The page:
Molecular analyses of ribosomal sequence diversity in mammalian and avian gut ecosystems reveal that a high proportion of gut bacteria do not correspond to known, cultured species. Many of the dominant microbial colonizers of the large intestine and rumen, of which the majority are related to the Bacteroides or Firmicutes groups, are highly sensitive to oxygen or are fastidious in their growth requirements. A wide range of 'culture-independent' approaches is now available for tracking the microbial composition of gut samples, ranging from specific probes to profiling techniques that exploit ribosomal sequence information. It remains crucially important, however, to be able to relate particular phylogenetic groups to their roles in the gut, and to their impact upon the host. This can be achieved through the isolation of abundant, but previously little-studied, groups of gut microbes, through molecular analysis of shifts in microbial communities in vivo and in vitro and, in some cases, through the targeting of functionally significant genes. Examples of these approaches, as applied to the breakdown of dietary carbohydrates, the metabolism of short-chain fatty acids (SCFAs) and the spread of antibiotic resistance genes, will be used to illustrate their potential for advancing understanding of complex gut ecosystems.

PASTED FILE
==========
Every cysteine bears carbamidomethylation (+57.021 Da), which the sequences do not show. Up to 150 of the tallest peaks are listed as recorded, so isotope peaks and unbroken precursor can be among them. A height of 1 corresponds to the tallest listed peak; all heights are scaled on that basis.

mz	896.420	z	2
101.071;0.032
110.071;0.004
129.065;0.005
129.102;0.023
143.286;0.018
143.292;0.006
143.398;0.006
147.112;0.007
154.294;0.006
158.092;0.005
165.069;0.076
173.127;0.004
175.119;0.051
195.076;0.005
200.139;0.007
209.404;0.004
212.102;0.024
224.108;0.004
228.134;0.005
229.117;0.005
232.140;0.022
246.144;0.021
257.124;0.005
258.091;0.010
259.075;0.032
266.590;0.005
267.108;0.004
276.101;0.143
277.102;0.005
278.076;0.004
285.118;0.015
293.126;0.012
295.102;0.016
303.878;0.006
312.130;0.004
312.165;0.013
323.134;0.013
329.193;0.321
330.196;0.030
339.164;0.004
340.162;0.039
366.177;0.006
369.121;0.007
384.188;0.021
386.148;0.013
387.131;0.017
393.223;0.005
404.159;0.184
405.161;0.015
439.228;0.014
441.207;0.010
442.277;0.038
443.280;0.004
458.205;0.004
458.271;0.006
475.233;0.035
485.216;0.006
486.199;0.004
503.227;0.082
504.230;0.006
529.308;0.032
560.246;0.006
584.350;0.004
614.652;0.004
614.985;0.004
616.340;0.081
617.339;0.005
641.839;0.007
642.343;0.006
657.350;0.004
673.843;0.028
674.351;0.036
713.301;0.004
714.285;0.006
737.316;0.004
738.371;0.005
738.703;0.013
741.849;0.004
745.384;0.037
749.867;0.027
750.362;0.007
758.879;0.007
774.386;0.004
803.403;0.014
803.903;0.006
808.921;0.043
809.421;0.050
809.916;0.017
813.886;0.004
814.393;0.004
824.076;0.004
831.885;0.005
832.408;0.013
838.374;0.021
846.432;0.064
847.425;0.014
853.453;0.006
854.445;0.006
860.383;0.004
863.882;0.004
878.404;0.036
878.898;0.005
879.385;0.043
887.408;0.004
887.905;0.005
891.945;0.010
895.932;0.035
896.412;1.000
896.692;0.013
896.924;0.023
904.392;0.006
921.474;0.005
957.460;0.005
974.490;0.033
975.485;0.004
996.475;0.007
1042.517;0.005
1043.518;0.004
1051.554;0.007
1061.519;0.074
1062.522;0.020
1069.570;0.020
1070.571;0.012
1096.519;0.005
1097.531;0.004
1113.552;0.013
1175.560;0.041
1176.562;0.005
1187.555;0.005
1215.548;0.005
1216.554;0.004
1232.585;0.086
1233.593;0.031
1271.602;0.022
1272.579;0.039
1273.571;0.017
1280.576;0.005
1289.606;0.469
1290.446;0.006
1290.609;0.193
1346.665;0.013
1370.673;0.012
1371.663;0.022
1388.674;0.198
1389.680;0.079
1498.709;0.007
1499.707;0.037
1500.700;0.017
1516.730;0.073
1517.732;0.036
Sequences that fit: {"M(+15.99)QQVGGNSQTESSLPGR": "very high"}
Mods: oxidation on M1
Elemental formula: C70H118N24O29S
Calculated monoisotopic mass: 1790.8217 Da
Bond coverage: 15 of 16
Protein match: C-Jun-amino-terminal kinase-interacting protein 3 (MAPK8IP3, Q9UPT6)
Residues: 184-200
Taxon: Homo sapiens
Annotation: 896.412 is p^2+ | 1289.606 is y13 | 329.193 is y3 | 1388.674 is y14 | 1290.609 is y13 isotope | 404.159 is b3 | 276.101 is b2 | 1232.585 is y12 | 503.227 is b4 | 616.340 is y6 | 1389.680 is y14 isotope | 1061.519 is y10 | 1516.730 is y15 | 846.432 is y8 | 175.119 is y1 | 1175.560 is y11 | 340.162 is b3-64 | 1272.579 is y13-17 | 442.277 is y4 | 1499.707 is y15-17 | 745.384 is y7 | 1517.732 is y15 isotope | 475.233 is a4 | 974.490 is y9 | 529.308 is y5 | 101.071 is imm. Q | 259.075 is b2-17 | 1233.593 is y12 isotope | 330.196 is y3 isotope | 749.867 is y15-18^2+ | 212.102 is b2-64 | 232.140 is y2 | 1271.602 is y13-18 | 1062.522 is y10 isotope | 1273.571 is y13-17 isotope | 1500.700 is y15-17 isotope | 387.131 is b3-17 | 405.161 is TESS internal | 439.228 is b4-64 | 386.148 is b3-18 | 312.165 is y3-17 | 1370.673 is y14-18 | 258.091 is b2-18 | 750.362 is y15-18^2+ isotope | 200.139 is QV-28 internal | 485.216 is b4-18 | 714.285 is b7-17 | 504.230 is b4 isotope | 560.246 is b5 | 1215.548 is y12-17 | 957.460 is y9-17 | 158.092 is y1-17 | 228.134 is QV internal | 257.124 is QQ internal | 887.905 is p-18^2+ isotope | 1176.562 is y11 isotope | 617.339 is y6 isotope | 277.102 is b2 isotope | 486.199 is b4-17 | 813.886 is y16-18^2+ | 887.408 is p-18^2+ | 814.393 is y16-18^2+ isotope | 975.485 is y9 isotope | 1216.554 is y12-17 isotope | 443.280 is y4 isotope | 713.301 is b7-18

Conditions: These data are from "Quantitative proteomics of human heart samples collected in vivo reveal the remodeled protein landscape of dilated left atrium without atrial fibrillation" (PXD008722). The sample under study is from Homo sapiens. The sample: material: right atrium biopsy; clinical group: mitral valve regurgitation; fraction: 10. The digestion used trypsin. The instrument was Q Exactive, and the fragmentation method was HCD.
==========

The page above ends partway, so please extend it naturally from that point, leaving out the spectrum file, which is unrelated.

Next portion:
|Title of host publication||Avian Gut Function in Health and Disease|
|Place of Publication||Wallingford, United Kingdom|
|ISBN (Print)||1845931807 |
|Publication status||Published - 21 Dec 2006|
|Name||Poultry Science Symposium Series|